The browser you are using is not supported by this website. All versions of Internet Explorer are no longer supported, either by us or Microsoft (read more here:

Please use a modern browser to fully experience our website, such as the newest versions of Edge, Chrome, Firefox or Safari etc.

Six times more expensive to travel by car than by bicycle: study

Students on bikes. Photo: Lasse Strandberg
Photo: Lasse Strandberg

It is six times more expensive for society – and for you individually - if you travel by car instead of cycling. This has been shown in a Department of Service Management and Service Management study of Copenhagen, a city of cyclists. It is the first time a price has been put on car use as compared to cycling.


In the comparative study, Stefan Gössling from Lund University and Andy S. Choi from the University of Queensland have investigated a cost-benefit analysis that the Copenhagen Municipality uses to determine whether new cycling infrastructure should be built.
It considers how much cars cost society and how they compare to bicycles in terms of air pollution, climate change, travel route, noise, road wear, health and congestion in Copenhagen.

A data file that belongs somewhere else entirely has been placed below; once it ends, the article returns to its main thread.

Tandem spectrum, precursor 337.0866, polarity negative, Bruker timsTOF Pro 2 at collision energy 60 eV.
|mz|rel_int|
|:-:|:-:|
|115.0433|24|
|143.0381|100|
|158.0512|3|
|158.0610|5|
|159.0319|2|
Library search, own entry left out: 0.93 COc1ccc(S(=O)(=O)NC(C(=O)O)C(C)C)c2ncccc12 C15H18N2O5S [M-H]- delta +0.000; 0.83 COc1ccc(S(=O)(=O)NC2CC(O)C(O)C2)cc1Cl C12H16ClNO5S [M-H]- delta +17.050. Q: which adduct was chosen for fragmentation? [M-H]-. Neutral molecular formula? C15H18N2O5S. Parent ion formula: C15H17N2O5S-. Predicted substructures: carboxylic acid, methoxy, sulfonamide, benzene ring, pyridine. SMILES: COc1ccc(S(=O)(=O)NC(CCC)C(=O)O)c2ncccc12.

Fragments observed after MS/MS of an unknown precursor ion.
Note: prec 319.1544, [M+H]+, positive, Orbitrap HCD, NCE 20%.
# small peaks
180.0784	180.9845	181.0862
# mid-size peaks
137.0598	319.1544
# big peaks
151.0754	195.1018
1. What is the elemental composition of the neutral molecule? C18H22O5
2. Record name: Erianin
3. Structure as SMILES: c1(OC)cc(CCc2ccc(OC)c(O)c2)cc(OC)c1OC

The study concluded that cars have a greater negative impact on the economy than bicycles:

If the costs to society and the costs to private individuals are added together, the impact of the car is EUR 0.50 per kilometre and the impact of the bicycle is EUR 0.08 per kilometre.

The study by Stefan Gössling and his colleague also shows that if we only look at costs/benefits for society, one kilometre by car costs EUR 0.15, whereas society earns EUR 0.16 on every kilometre cycled.

“The cost-benefit analysis in Copenhagen shows that investments in cycling infrastructure and bike-friendly policies are economically sustainable and give high returns”,says Stefan Gössling.

Cost-benefit analysis is a method used to calculate the benefits to society of infrastructure investments.


‘Transport transitions in Copenhagen: Comparing the cost of cars and bicycles’


Professor Stefan Gössling
Department of Service Management and Service Studies, Lund University
Mobile: 070-492 26 34
E-mail:stefan [dot] gossling [at] ism [dot] lu [dot] se